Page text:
Nonetheless, the greater concern is the initial high investment costs of these ‘indoor farming systems’ especially in comparison to natural farmlands. But the real question should be whether high-tech companies have the economic feasibility and can guarantee return on their investments, and whether they can use indoor farming to benefit society on a wider scale.

Toshiba’s future goals is to sell indoor farming systems as well as operate them in Middle Eastern countries, where outdoor farming is exceptionally challenging.This would be a great opportunity to not only generate millions of dollars of profit, but also benefit people worldwide suffering with shortage of food, lack of adequate outdoor farming facilities, enabling local grocery stores to stock up and make profit from high quality and quantity crops.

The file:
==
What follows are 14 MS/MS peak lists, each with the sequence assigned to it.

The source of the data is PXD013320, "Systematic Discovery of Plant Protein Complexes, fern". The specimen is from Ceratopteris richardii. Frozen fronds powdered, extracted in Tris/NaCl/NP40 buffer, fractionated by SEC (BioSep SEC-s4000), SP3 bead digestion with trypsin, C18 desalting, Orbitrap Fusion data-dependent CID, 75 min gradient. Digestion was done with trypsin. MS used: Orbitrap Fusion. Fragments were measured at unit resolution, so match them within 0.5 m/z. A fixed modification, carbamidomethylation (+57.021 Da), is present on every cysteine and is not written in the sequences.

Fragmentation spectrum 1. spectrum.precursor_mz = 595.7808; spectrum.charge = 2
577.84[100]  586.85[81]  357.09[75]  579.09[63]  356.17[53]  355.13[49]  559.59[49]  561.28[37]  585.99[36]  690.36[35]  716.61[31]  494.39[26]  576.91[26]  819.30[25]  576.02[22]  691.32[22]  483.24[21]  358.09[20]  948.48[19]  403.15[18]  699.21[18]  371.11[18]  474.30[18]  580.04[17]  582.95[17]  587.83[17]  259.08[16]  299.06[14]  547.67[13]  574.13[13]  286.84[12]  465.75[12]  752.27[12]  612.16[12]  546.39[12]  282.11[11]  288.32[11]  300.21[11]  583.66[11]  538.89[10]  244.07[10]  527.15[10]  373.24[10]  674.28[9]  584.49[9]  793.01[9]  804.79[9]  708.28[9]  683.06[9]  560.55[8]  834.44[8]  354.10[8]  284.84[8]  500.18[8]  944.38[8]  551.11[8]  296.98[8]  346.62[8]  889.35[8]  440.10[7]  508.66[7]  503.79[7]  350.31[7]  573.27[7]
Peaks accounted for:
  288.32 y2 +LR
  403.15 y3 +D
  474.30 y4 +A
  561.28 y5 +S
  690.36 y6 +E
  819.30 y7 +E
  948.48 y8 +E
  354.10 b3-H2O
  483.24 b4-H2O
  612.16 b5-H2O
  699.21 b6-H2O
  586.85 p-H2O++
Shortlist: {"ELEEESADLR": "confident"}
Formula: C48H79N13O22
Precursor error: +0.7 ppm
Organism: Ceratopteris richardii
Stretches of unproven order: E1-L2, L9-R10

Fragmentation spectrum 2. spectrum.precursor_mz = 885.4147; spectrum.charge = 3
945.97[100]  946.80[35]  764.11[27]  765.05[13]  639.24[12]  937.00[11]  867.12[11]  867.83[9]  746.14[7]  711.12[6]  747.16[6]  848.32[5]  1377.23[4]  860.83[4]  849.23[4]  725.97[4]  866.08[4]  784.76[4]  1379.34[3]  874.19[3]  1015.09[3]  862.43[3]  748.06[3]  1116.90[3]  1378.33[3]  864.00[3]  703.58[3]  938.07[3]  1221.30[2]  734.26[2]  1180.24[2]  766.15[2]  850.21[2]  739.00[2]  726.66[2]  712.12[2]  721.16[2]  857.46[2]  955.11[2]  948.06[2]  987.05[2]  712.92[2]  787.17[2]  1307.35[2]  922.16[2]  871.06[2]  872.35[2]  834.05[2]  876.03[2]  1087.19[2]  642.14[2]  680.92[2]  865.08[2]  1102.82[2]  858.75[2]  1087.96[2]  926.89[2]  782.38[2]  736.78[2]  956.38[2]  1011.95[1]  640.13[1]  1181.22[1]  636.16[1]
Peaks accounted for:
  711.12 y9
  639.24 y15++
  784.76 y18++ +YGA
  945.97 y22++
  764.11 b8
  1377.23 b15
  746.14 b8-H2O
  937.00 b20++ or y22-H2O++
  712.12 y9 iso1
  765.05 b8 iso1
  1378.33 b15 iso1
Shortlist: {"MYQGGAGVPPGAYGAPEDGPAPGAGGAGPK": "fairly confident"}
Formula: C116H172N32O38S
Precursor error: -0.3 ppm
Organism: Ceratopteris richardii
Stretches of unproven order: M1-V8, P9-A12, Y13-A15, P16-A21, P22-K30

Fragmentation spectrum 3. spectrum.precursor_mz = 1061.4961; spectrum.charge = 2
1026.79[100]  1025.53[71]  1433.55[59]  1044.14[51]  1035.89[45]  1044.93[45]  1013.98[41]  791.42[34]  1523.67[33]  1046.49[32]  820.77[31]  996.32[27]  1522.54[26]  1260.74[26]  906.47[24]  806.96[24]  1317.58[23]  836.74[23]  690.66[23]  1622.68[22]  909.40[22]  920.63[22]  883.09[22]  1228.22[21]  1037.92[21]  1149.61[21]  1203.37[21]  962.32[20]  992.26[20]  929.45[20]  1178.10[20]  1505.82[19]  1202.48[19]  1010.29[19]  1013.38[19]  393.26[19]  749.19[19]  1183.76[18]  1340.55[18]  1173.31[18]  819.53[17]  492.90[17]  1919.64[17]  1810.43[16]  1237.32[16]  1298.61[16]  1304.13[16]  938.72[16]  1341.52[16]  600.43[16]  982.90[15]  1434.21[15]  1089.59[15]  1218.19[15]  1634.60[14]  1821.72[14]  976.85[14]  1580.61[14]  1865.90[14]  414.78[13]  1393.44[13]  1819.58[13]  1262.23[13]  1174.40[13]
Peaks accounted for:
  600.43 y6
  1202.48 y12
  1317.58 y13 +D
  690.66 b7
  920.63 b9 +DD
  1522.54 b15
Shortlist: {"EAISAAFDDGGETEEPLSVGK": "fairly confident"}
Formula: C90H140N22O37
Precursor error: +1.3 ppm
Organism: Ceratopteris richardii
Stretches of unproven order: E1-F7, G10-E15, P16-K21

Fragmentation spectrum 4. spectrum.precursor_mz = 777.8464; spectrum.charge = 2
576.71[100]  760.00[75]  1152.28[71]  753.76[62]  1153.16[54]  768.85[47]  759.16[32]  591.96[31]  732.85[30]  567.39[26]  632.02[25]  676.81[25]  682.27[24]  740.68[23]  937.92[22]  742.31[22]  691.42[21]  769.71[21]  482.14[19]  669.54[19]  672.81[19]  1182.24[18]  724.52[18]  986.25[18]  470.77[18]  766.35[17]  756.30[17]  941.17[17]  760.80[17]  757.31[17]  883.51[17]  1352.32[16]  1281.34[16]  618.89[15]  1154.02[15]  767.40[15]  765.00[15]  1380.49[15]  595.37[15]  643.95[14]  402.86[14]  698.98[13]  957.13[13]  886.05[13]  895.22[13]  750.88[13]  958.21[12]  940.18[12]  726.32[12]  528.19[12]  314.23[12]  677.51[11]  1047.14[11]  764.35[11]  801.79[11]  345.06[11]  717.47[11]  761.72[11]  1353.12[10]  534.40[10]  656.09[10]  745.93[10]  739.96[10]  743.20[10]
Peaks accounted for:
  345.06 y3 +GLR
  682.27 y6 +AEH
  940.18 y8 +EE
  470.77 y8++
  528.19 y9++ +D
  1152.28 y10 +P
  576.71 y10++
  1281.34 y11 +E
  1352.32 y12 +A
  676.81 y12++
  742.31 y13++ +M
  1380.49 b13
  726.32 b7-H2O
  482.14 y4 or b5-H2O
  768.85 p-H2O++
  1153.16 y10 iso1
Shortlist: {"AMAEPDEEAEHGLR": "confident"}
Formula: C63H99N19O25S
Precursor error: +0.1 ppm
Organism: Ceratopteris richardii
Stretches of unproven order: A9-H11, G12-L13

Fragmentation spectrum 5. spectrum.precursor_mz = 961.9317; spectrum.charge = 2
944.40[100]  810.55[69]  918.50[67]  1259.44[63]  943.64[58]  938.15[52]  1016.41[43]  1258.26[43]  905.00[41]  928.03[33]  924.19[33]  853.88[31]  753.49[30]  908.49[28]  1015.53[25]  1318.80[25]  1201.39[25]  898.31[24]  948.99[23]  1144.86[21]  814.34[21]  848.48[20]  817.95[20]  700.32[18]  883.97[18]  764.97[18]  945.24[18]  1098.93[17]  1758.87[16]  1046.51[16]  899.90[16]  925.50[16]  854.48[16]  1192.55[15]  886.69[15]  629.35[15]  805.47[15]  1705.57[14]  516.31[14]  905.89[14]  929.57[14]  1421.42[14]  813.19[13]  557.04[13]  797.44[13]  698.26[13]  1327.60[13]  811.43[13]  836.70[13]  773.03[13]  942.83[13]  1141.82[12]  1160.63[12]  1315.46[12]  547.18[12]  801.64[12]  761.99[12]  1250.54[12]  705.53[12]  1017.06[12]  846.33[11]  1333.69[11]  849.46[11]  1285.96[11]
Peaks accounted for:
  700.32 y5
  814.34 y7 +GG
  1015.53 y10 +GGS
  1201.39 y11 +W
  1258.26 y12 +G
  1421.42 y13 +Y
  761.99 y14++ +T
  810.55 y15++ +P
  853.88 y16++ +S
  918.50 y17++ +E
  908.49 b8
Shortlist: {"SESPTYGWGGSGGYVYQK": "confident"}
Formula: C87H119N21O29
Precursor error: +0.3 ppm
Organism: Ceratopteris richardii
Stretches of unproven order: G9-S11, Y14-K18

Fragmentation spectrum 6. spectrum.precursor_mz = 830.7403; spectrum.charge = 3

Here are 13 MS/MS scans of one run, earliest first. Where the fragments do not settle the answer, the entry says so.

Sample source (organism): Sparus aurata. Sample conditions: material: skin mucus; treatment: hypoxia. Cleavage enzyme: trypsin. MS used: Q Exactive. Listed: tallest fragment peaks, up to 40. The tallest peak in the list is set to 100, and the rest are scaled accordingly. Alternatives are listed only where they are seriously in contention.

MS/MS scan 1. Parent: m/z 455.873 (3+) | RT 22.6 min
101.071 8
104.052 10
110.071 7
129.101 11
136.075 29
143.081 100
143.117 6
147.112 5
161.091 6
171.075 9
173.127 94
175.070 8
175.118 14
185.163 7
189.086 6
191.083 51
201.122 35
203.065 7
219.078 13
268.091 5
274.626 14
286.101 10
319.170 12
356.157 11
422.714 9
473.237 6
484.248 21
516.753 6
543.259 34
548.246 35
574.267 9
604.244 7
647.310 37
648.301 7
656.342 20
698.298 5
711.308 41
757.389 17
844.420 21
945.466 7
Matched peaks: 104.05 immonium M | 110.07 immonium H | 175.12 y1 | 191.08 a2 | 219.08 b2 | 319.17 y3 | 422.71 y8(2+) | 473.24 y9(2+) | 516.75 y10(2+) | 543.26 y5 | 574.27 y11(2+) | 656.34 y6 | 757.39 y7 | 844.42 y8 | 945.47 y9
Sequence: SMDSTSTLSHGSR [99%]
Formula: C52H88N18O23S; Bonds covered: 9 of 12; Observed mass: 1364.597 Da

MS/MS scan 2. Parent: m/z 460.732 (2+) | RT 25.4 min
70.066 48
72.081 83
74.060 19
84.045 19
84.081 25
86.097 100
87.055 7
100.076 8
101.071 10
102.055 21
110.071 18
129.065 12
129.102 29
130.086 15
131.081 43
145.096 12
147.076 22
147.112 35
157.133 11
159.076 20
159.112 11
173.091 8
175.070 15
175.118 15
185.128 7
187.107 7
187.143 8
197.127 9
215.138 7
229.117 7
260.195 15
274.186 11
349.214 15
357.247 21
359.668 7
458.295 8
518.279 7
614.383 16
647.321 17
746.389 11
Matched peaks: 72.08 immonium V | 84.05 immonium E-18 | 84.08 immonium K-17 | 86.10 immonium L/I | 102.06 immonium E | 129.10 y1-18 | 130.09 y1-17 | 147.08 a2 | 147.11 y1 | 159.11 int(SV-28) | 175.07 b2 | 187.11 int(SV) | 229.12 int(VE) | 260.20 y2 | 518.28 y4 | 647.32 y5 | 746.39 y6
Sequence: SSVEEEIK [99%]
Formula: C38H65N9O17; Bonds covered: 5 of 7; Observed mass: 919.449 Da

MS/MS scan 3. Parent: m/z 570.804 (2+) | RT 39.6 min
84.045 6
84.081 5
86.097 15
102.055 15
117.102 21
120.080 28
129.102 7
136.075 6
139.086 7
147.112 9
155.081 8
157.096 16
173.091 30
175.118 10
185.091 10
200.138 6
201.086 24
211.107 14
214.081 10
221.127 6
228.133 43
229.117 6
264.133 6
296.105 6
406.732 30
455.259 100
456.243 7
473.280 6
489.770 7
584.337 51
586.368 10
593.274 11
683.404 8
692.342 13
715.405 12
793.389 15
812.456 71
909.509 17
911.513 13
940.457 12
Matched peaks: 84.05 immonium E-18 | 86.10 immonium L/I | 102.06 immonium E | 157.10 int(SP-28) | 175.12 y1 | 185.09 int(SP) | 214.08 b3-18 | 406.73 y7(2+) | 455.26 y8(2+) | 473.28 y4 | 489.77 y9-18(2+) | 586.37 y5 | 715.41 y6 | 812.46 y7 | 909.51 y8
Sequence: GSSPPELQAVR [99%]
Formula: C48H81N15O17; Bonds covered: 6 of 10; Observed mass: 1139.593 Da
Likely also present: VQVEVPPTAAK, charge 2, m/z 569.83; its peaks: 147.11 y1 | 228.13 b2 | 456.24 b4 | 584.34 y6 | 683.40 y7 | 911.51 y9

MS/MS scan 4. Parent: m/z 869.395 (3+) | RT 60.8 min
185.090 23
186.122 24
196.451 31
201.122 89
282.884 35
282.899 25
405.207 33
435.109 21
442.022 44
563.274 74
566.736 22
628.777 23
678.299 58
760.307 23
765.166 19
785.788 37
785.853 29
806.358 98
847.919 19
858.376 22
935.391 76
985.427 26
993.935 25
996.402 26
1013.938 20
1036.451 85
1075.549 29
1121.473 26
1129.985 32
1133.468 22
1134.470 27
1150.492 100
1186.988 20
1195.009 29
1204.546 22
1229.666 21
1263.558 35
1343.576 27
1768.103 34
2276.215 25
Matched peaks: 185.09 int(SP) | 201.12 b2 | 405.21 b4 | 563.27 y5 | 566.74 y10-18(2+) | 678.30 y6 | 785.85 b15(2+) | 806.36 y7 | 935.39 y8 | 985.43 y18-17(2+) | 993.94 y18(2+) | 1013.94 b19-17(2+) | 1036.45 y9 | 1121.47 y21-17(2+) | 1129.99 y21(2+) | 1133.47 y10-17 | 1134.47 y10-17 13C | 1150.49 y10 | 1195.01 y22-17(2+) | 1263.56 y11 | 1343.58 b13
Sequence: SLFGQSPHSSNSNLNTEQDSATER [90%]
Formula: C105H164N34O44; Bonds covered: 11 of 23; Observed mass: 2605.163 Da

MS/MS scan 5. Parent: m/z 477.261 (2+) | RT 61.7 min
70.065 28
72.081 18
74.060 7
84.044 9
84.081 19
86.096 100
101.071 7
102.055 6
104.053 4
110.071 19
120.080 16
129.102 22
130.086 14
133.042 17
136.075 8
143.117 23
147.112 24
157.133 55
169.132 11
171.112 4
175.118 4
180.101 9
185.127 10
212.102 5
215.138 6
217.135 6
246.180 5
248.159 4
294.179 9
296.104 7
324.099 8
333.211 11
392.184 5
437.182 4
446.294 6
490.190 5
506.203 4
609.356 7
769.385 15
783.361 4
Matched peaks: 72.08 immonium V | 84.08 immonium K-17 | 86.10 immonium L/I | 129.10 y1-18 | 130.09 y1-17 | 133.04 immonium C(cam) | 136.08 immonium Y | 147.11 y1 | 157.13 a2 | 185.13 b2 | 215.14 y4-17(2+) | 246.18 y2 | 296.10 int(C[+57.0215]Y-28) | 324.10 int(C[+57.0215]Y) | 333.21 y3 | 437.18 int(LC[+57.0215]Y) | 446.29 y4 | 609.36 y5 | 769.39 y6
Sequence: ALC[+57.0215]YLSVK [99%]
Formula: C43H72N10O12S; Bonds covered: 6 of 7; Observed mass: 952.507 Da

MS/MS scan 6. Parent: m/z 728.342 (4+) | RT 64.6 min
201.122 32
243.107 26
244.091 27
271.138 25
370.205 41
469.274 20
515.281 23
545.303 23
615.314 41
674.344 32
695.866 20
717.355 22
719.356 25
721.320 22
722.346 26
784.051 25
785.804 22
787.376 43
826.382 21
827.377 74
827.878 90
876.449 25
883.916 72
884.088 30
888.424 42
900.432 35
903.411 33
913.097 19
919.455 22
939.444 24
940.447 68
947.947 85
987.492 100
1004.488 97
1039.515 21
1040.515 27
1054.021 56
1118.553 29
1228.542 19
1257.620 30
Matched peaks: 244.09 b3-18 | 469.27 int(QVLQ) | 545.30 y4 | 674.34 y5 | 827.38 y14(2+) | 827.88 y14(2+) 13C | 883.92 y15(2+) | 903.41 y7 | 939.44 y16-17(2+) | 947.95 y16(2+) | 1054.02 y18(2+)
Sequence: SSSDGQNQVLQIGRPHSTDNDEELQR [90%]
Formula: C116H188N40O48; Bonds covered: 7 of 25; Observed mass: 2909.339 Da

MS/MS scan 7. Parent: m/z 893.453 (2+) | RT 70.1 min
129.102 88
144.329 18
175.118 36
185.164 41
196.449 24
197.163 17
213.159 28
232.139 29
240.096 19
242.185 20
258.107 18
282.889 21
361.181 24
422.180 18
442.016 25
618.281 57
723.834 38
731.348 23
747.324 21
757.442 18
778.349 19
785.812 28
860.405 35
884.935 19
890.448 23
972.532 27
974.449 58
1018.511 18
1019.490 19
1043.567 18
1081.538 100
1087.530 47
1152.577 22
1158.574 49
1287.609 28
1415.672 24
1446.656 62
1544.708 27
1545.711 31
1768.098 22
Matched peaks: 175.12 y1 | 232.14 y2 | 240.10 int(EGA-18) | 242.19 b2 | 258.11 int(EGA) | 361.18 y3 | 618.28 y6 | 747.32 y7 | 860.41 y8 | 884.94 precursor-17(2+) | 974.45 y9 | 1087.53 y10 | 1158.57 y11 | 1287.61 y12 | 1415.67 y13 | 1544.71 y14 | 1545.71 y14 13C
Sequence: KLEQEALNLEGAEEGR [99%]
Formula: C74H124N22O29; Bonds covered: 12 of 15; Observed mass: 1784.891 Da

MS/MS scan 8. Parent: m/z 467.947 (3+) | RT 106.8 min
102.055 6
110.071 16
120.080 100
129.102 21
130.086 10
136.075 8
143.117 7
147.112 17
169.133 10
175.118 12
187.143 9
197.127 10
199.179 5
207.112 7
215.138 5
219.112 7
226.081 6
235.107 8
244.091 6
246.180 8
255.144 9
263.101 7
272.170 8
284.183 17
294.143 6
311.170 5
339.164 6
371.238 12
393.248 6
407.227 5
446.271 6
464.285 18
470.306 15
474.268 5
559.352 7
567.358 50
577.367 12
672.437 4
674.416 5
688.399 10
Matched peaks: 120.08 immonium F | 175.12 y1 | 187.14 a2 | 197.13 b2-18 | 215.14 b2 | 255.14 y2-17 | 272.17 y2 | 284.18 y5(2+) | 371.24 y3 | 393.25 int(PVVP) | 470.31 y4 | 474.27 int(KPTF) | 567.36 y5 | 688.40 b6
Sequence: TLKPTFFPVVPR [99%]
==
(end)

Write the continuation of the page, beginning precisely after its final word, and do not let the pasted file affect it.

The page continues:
As various high-tech firms are heading in a similar direction, with Fujitsu manufacturing lettuce in semiconductor plans in Japan, Sharp producing strawberries in Dubai and Panasonic producing vegetables in Singapore– the future of indoor farming could progress into a successful one. Although the few uncertainties of costs and the intensive process of indoor farming may raise questions, the basic idea and benefits it would bring would not only benefit high–tech industries but also facilitate production of food for the growing population.


Tech–No Jobs?

One of the common misconceptions about technology is that it is destroying more jobs than it creates. The notion that ‘robots can implicate the human labour workforce’ is creating this illusion of a dire future human labour workforce, where many will become jobless. So I have taken the plunge to prove the fact how robots cannot exceed the human intellect in all areas of work, thus the human workforce will still be required more than ever, particularly with the rise in sophisticated technology.